The CHAIRMAN. Do I understand that, as the law is now with respect to the extension of the life of the vessel, the recapture would be more than the part the Government subsidized the vessel for?

Mr. ALEXANDER. As the act now stands, that would be the case and this is intended to correct that situation.

The CHAIRMAN. And to make it only fair.
Mr. ALEXANDER. Yes, sir.

The CHAIRMAN, So that the operator who has a subsidized vessel only pays what the actual subsidy was? Mr. ALEXANDER. That is correct. The CHAIRMAN. Mr. Tollefson? Mr. TOLLEFSON. It has to be run by me a couple of times, too. The part of the bill that has to do with the 20- and 25-year depreciation does not bother me. I can see where we overlooked a point there and that it could result in the operator paying, as you put it here 23/20 of the amount of construction differential subsidy. But, by this amendment of section 714, I confess that I do not know just exactly what you are trying to do here. You say:

No problem arises under this section with respect to recomputation of the recapture. but you say, The section should be amended, however, to terminate the obligation to pay recapture at the end of the vessel's economic life.

Mr. ALEXANDER. That is the important consideration and that is the other feature of this bill, so that this recapture provision does not continue on indefinitely but in the case of 714 as in the case of 506, it would terminate at the end of the vessel's economic life.

Mr. TOLLEFSON. I guess I do not know quite what you mean. You say no problem arises under that section. Yet you want to do something about the wording to terminate the obligation to pay recapture. Is that because there might be some possibility in the future? Mr. ALEXANDER. Yes, sir.

Mr. TOLLEFSON. You are just taking care of something that might arise! Mr. ALEXANDER. That is correct, sir. The CHAIRMAN. Give an example of that. Mr. ALEXANDER. Well, it is conceivable that under 714, which provides for the charter, there might be a situation where this recapture provision would extend out for an indefinite period of time and we believe that if 714 is applied there should be a cutoff date which is the termination of the economic life of the vessel and that after that time

The CHAIRMAN. What is the economic life of the vessel ?
Mr. ALEXANDER. It would be 25 years.
The CHAIRMAN. It would not be 20 under 714?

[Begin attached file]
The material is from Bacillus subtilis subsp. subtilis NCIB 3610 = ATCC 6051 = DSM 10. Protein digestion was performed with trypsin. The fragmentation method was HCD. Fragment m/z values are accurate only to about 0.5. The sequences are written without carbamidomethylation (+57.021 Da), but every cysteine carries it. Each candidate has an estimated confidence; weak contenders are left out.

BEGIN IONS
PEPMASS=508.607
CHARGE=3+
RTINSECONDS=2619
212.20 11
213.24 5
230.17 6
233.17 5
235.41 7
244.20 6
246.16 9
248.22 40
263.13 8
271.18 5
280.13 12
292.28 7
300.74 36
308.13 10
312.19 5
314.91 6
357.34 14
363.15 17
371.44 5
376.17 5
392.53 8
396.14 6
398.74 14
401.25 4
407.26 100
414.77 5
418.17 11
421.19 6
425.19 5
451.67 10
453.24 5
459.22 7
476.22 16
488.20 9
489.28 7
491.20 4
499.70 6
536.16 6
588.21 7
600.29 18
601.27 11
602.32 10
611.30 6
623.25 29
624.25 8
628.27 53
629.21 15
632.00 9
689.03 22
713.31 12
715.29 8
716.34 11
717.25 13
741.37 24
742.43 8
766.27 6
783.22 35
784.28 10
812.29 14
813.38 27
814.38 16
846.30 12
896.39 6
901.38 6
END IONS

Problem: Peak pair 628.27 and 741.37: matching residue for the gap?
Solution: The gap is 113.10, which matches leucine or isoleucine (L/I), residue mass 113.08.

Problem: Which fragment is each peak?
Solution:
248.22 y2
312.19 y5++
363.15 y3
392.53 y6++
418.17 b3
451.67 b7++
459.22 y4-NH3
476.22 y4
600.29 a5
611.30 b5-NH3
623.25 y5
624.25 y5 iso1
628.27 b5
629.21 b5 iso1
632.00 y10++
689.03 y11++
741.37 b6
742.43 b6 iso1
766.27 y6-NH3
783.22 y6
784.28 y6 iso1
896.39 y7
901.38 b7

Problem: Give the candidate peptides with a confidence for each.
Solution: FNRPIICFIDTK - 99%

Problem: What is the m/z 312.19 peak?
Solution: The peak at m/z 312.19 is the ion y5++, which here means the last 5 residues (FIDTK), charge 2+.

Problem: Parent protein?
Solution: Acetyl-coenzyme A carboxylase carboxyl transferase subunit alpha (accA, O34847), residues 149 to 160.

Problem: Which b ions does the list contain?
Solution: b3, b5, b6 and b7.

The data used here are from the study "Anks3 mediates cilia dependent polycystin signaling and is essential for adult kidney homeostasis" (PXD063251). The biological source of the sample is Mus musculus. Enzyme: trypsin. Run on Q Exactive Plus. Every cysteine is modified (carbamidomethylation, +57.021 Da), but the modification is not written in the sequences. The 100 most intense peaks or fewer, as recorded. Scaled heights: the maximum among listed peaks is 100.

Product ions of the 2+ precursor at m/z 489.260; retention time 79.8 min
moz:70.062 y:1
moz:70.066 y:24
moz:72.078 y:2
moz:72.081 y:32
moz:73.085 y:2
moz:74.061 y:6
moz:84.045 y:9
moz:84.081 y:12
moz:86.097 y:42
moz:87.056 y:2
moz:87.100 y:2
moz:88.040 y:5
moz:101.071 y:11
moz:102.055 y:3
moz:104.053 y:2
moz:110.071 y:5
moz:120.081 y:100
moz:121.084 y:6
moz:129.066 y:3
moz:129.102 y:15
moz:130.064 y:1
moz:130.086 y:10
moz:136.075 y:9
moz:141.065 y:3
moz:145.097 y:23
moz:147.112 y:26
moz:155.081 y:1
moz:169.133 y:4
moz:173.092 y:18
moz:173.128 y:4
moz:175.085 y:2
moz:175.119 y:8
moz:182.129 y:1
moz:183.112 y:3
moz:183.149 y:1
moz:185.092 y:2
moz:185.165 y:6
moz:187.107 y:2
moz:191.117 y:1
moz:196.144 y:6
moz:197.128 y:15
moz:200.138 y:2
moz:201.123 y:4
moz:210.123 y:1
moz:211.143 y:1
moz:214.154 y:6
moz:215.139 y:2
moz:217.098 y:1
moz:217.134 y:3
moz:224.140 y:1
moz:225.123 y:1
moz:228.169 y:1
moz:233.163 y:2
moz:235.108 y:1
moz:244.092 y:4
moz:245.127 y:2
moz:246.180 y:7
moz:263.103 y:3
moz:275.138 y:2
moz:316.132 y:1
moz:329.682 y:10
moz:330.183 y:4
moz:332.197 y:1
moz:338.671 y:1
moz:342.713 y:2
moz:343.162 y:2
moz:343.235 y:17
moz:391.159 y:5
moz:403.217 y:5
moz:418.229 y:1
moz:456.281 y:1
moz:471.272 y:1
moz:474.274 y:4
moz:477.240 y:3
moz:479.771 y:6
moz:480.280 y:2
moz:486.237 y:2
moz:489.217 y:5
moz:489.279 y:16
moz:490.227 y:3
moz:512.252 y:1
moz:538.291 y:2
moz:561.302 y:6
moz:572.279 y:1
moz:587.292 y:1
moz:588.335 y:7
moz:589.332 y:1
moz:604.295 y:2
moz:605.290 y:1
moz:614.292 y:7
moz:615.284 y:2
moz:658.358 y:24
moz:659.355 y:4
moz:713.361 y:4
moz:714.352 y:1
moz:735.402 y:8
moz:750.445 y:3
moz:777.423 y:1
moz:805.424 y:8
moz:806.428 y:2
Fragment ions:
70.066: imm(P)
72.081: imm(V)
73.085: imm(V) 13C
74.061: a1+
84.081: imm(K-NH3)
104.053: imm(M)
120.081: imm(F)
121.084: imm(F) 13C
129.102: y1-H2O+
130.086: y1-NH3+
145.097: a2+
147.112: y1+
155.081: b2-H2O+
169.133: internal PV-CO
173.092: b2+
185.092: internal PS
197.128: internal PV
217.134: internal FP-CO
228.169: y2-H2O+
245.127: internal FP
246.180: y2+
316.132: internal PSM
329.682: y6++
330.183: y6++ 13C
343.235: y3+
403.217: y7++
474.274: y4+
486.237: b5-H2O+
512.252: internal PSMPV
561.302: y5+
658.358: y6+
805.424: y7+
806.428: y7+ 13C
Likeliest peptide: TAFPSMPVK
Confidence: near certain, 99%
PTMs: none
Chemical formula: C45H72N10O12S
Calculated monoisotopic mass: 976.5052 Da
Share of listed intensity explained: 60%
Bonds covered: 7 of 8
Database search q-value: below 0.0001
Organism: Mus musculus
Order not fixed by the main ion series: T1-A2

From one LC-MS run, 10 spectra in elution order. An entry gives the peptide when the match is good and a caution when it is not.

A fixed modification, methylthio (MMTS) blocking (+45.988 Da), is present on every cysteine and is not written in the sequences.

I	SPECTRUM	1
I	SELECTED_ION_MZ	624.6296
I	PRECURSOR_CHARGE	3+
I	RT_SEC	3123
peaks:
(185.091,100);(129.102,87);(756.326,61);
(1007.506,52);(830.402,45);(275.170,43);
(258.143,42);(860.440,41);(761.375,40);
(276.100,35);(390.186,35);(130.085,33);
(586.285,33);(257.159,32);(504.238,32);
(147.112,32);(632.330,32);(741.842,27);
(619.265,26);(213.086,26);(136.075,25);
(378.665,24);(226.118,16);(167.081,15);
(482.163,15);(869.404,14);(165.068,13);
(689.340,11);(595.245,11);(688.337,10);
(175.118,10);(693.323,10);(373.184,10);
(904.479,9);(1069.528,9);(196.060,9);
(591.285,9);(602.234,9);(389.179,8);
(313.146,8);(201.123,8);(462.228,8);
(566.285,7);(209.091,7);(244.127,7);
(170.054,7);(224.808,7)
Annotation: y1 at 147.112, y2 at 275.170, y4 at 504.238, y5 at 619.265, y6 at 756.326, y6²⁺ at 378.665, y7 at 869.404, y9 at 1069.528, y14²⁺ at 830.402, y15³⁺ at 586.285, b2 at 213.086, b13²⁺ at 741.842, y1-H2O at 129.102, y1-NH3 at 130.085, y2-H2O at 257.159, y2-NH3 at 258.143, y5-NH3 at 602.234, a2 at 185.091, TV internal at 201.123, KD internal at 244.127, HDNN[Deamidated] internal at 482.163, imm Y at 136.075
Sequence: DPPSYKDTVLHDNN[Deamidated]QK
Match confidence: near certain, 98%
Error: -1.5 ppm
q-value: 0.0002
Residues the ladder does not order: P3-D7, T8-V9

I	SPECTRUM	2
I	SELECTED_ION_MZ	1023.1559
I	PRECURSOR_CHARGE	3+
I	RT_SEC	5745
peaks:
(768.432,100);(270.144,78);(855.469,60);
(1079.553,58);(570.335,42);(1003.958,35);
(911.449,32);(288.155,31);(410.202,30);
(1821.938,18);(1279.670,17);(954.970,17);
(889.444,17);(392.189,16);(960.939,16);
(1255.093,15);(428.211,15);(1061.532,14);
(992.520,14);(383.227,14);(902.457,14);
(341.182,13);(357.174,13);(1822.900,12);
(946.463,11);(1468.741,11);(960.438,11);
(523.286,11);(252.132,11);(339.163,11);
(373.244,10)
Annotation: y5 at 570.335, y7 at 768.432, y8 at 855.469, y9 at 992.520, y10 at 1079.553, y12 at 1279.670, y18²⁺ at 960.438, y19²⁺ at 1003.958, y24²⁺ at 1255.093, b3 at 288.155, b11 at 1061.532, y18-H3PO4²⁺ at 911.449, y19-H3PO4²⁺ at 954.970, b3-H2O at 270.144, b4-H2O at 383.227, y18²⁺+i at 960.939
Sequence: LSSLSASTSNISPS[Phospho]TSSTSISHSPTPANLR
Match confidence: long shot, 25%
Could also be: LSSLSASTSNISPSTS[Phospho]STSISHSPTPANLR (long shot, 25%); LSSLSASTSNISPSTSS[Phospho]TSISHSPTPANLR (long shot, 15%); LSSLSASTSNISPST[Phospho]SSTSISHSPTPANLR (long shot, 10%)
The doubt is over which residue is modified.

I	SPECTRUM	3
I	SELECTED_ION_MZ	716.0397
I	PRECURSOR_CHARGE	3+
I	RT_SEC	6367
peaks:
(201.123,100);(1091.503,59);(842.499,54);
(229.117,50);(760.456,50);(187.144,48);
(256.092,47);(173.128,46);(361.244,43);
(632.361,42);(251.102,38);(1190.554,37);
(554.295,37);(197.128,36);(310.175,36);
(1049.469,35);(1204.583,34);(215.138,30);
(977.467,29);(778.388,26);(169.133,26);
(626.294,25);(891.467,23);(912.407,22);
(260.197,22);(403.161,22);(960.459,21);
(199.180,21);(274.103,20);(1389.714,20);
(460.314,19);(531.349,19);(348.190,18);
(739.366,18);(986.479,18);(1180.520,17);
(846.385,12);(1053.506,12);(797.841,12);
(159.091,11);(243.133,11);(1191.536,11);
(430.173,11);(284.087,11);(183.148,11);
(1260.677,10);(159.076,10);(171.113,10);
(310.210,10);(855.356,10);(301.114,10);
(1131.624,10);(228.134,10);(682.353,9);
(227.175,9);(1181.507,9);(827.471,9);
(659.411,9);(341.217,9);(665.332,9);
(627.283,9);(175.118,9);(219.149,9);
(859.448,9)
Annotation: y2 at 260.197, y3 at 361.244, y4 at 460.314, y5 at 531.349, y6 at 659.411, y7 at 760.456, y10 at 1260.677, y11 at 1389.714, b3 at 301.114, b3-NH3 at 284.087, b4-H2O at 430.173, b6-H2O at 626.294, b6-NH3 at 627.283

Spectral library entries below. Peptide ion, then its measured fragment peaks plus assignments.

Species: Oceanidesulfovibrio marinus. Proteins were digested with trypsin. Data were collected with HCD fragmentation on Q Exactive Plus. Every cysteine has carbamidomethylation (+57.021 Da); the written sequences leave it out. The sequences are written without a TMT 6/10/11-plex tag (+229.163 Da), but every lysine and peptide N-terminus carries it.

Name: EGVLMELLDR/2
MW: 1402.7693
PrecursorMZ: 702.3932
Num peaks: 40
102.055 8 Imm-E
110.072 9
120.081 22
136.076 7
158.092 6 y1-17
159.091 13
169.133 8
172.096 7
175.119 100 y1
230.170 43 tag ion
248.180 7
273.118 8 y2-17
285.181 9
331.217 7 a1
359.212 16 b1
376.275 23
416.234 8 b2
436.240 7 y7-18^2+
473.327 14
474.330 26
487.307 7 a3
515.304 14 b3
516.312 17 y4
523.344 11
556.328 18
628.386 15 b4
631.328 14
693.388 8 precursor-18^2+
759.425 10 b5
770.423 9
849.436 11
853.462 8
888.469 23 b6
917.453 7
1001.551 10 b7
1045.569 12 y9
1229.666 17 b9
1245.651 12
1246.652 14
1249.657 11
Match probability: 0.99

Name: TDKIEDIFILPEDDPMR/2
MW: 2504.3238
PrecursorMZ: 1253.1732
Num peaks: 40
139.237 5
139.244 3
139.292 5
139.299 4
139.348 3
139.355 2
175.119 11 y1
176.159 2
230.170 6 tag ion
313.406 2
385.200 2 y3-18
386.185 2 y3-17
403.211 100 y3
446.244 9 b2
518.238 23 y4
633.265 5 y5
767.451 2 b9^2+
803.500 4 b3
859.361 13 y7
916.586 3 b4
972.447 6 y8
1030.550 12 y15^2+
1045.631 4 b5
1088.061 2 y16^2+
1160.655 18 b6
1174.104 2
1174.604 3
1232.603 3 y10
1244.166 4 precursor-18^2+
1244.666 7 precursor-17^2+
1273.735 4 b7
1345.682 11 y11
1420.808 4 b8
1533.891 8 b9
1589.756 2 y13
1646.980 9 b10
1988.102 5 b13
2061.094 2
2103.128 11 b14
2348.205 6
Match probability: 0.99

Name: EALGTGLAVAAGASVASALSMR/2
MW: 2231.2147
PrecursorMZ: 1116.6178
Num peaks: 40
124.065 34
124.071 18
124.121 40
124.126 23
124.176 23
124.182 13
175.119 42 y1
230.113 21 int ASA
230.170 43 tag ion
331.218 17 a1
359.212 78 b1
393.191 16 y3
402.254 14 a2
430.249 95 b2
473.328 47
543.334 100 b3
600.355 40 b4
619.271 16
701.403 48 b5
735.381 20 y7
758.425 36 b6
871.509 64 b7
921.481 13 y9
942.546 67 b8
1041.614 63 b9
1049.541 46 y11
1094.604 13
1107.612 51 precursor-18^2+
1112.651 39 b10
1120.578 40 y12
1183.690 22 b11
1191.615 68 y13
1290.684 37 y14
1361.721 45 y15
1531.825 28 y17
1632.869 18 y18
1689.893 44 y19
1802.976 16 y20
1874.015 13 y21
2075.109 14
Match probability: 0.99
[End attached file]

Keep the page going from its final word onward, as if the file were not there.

is the imp this recall as in ife.

Mr. ALEXANDER. No, sir. This is just a cutoff point, sir, which we believe should be inserted so that if, in the future, such a situation as I described should occur

The CHAIRMAN. If we extended the life of the vessel further there would be no requirement ?

Mr. ALEXANDER. All of the provisions of the act now provide for a 25-year economic life of a vessel and this simply cuts off this recapture provision at the end of the economic life.

The CHAIRMAN. Which is 25 years?
Mr. ALEXANDER. Yes, sir.
Mr. TOLLEFSON. May I just ask one more question?
The CHAIRMAN. Excuse me. I interrupted you.
Mr. TOLLEFSON. I yielded.

Under section 714, you say there have been no vessels built by the Maritime Administration between January 1, 1946 and January 1, 1960. Were any built thereafter?

Mr. ALEXANDER. As far as I know, there have not been. This date of January 1, 1960, simply refers to the date of the enactment of this Public Law 86-518.

Mr. TOLLEFSON. While no ships have been built under title 7 during this period of time you mentioned, you take the position that possibly in the future a ship or more than one might be built and you just want to take care of that contingency? Mr. ALEXANDER. That is correct, sir. Mr. TOLLEFSON. I yield to Mr. Mailliard. Mr. MAILLIARD. I understand the logic of treating title 7 vessels the same way as the ones that would be taken care of in section 2 of the bill, but I am kind of mystified as to what happens at the end of 25 years. Presumably you would no longer be subsidizing a vessel that was over 25 years old, would you, for operating subsidy; or would

you?

Mr. ALEXANDER. Yes.

Mr. MAILLIARD. Then do you not put your domestic carriers in a peculiar competitive position that at the end of 25 years the carriers in the foreign trade can still operate in the domestic trade to the extent that is permitted here but with no penalties at all. In other words, they are going to be using the cheaper cost vessels perhaps in competition with the domestic carriers. Is this not what could happen?

Mr. ALEXANDER. I think that, as a practical matter, at the time that the act was originally passed in 1936, it was generally agreed that after 20 years a vessel was no longer useful. Then later that period was extended to 25 years. Now you say can a vessel operate after it has been in service for 25 years and we know that this is possible because we have some vessels.

I agree with your point but I think there has to be some determination, some cutoff point as to what the economic life of a vessel is and at the present time we think 25 years is proper.

Mr. MAILLIARD. Of course we do, too. We passed a bill that says so, so that that is statutory, but the contemplation as I have always understood the operating subsidy act was that the subsidy period for the operation of that vessel would normally be expected to coincide with the statutory economic life.